The four tapestries that call the Opera House home reveal fascinating stories about the Opera House’s rich cultural heritage and design legacy.
The Sydney Opera House tapestries - Le Corbusier’s Les Dés sont Jetés or The Die Is Cast (1960), John Coburn’s Curtain of the Sun and Curtain of the Moon (1973), and Jørn Utzon’s Homage to Carl Philipp Emanuel Bach (2004) – are all strikingly beautiful works of modern art.
The tapestries reflect Danish architect Jørn Utzon’s design intent for the interior of the Opera House, where he envisioned the use of modern art and vibrant colour to heighten audience members’ sense of anticipation as they took their seats. This vision for the building was in part implemented by Australian architect Peter Hall, who completed the interiors of the Opera House and implemented Utzon’s ideas through his own design lens.
Delve into the stories behind these famous tapestries by tuning into our new podcast series and playlists inspired by the works, exploring the exhibits on Google's digital museum platform, watching their colourful history and making unfold through one of our videos, or getting creative with the kids with a range of activities.
Learn about the history behind this great Australian story
House Stories: The Tapestries
With Tim Ross
In a brand new podcast, we uncover a fascinating part of the Opera House’s rich cultural heritage and design legacy, sharing the incredible stories behind the four Sydney Opera House tapestries.
Design enthusiast, comedian and broadcaster Tim Ross takes us through the archives to unravel how the iconic John Coburn’s Curtain of the Sun and Curtain of the Moon, Le Corbusier’s Les Dés Sont Jetés (‘The Die Is Cast’) and Jørn Utzon’s Homage to C.P.E Bach tapestries came to be designed for the Opera House. Plus, take a deeper look at the tapestry artform, their cultural and artistic significance and the future of these masterpieces.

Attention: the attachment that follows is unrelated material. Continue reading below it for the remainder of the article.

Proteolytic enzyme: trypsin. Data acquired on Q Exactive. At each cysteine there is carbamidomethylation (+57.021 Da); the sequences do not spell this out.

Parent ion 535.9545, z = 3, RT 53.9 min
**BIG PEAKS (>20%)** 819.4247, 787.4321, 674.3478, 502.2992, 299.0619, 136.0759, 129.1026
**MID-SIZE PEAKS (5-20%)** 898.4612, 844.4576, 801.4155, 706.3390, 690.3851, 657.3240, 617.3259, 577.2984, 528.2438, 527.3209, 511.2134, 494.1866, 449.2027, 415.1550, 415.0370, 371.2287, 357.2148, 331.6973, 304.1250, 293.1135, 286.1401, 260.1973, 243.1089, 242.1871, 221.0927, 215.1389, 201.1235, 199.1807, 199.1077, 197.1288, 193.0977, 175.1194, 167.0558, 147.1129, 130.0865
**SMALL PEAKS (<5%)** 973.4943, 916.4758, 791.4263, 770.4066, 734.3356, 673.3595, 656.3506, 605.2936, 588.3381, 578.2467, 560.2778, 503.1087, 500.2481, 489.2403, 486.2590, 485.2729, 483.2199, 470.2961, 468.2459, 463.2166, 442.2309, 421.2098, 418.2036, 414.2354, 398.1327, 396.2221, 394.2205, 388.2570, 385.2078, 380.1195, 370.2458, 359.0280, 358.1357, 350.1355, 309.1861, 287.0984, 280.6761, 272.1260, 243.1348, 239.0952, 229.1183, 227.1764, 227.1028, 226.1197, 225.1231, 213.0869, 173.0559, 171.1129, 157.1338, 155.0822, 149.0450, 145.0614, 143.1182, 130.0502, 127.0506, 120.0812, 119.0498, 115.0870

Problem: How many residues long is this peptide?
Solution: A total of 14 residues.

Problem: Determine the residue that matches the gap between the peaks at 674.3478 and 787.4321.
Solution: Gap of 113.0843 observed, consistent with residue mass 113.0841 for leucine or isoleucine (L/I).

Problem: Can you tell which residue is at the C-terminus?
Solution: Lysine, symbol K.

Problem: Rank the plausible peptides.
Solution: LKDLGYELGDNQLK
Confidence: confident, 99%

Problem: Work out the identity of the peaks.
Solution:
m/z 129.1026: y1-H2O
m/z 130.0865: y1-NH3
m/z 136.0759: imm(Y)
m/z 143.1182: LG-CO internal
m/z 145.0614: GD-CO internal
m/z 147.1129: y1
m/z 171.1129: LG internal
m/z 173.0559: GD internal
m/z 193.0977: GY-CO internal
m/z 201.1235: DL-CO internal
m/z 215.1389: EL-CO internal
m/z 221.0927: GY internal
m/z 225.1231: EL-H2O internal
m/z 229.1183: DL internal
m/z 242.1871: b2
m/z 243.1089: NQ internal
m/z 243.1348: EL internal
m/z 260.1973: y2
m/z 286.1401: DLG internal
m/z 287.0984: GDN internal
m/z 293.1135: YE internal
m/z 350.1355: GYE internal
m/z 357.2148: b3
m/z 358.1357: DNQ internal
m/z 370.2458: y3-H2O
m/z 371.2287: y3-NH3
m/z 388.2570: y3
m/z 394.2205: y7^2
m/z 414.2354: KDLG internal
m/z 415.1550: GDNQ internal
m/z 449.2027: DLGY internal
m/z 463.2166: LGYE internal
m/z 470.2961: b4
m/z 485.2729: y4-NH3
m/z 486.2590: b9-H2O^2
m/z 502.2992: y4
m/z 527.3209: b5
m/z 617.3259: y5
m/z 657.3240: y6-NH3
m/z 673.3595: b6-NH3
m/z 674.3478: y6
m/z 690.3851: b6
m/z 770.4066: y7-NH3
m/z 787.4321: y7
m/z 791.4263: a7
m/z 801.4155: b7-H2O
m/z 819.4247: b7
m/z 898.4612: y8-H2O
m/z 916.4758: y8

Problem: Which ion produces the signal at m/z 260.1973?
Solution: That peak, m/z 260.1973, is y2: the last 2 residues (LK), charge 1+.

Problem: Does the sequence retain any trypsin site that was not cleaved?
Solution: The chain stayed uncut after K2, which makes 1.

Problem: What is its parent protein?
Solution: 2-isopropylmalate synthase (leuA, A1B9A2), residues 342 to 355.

This playlist is a mix-tape homage to the Curtain of the Sun and Moon tapestries famously designed by Coburn in one productive evening, to be hung in the Sydney Opera House’s Joan Sutherland Theatre and Drama Theatre respectively. Instantly, they caught and inspired the imaginations of Sydney Opera House visitors and audiences. Their modernist flare so effectively invites feelings of light and dark, of celebration and melancholy. It is the ebb and flow of these themes that power the timeless stories, ideas, operas, orchestral and other music works that have shaped the House.
This playlist is a reminder to take the time to rewind and recentre to allow yourself a journey of self-discovery – or rediscovery, as Gordi has done with her latest record.
Architecture in Sound
In a nod to Swiss-French architect Le Corbusier and his tapestry Les Dés Sont Jetés (The Dice Are Cast), this is a collection of music that champions form. Le Corbusier’s tapestry is impactful, with crimson, black and white shapes forming a harbor landscape. These composers shared Le Corbusier’s instinct for interrogating the fundamental building blocks of their craft to define (and re-define) our understanding of music and sound.
Delve into the stories of the tapestries
Rosso's Tapestry Obsession
Tim Ross, design enthusiast and presenter, has become fixated with the Opera House's historic tapestries – so much so he's hosting a podcast about them.
Les Dés Sont Jetés (‘The Dice Are Cast’), the tapestry by the Swiss-French master Charles-Édouard Jeanneret-Gris, better known as Le Corbusier, was commissioned by Jørn Utzon in 1958, shortly after he won the competition for the design of the Sydney Opera House.
The untold story of a collaboration between two of the 20th century’s greatest architects
To learn more about our Tapestries, educational resources for years 3 - 12 are available here.
Help preserve the Opera House tapestries forever, for everyone.
Your gift goes directly to caring for and sharing the beauty of the Sydney Opera House tapestries. Together, we can protect these extraordinary artworks, preserve them for our children and grandchildren, and inspire our community through their stories.
The Opera House belongs to us all. Throughout its history, donations from generous people like you, one generation after another, have been invaluable in securing the future of our beloved national icon.
Your gift today makes sure your Opera House is for everyone, forever.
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